When a pollen grain lands on a stigma, specific recognition events must take place to establish that: (a) the object that has alighted is a pollen grain and not a fungal spore or bacterium; (b) it is a pollen grain of the correct species, or a closely related species (interspecific hybridization is fairly common in angiosperms); and (c) in most hermaphrodite flowering plants, it is not a self-pollen grain (Heslop-Harrison, 1978; Franklin-Tong, 2002; Hiscock, 2004). Whilst the last of these three recognition events (self-incompatibility) has been studied extensively (reviewed in Hiscock & McInnis, 2003), relatively little is known about molecular signals and interactions mediating the first two recognition events.

The stigma surface is only receptive to pollen for a relatively short period, so the timing of pollination is critical. Pollination either side of this period of optimal female receptivity results in reduced seed set, or no seed set (Herrero, 2003). It has long been known that receptive stigmas ‘ripe’ for pollination are characterized by high levels of peroxidase activity (Dupuis & Dumas, 1990; McInnis et al., 2006) and tests most widely used to determine pistil receptivity measure stigma peroxidase activity (Dafni & Motte Maues, 1998). Nevertheless, the function of these ubiquitous enzymes in stigmas is not known (McInnis et al., 2006).

Recently we identified and characterized a stigma-specific peroxidase (SSP) from the ragwort Senecio squalidus (McInnis et al., 2005). As part of ongoing work to determine the function of SSP and stigmatic peroxidases generally, we showed that Senecio stigmas accumulate high amounts of ROS, particularly H2O2, in their epidermal cells (papillae) where SSP is localized (McInnis et al., 2006). The presence of such high amounts of ROS/H2O2 in the papillae, which receive and discriminate pollen, suggested that ROS/H2O2 (and, by potential association, SSP) may be important for stigma function. ROS/H2O2 have a variety of roles in cell metabolism but also act as signalling molecules mediating a range of cellular processes from development to defence, often in association with NO (Hancock et al., 2006), so it was not unreasonable to speculate that ROS/H2O2 might be involved in pollen–stigma interactions. Here we expand upon these preliminary findings in Senecio and show for the first time that stigmas from a range of different species, including Arabidopsis thaliana, accumulate high amounts of ROS/H2O2. In species with papillate stigmas ROS/H2O2 accumulation was confined almost exclusively to the papillae. We further show that pollen of S. squalidus and A. thaliana produce NO and that exogenous NO can reduce ROS/H2O2 amounts in stigmas. These observations are discussed in the context of possible functions for ROS/H2O2, peroxidases and NO in pollen–stigma interactions and defence.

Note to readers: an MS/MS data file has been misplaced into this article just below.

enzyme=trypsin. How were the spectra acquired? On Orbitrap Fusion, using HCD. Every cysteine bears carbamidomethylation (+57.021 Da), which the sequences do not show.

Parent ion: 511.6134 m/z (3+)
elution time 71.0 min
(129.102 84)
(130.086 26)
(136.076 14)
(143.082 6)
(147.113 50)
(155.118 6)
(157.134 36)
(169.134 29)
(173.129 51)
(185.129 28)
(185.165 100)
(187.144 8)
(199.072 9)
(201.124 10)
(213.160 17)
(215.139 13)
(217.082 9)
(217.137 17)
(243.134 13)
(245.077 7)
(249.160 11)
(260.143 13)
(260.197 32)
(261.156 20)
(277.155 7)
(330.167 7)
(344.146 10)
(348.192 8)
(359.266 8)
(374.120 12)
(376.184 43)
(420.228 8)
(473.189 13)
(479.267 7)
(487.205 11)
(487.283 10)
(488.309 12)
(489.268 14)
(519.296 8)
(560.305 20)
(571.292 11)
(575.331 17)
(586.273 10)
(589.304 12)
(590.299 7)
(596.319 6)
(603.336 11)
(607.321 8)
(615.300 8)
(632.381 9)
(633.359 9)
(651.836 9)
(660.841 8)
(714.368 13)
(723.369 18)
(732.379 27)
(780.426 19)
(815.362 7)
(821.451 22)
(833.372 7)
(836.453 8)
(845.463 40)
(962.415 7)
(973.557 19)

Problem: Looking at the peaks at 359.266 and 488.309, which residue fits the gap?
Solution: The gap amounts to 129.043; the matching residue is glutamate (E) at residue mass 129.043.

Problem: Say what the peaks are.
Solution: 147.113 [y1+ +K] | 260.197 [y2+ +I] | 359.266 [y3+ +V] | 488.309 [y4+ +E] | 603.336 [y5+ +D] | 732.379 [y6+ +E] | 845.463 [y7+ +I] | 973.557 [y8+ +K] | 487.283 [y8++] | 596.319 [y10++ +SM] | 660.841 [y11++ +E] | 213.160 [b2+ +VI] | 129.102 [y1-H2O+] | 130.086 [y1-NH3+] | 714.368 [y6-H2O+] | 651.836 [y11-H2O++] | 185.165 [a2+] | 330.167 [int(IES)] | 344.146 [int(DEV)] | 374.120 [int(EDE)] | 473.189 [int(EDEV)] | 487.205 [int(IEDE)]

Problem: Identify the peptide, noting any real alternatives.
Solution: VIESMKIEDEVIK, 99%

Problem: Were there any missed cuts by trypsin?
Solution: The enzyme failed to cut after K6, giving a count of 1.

Materials and Methods

  1. Top of page
  2. Summary
  3. Introduction
  4. Materials and Methods
  5. Results
  6. Discussion
  7. Acknowledgements
  8. References

Plant material

Senecio squalidus L. plants were grown in a glasshouse under a 16 h day : 8 h night photoperiod according to Hiscock (2000). Arabidopsis thaliana (Col-O ecotype) were grown under essentially the same conditions but in a growth cabinet (16 h day : 8 h night, 60–100 µE m−2 s−1, 20°C). Flowers of Magnolia sp., Laurus nobilis, Drimys winteri, Lilium longiflorum, Juncus sp., Carex sp., Berberis darwinii, Ilex aquifolium, Pittosporum crassifolium, Echium canariensis, Menyanthes trifoliate, Aesculus hippocastanum, Ipomoea sp., Antirrhinum hispanicum, Apium sp., Sorbus aria, and Senecio squalidus were obtained from the University of Bristol Botanic Garden. Flowers of Anigozanthos sp., Freesia sp., and Ranunculus sp. were obtained from a local florist.

Confocal microscopy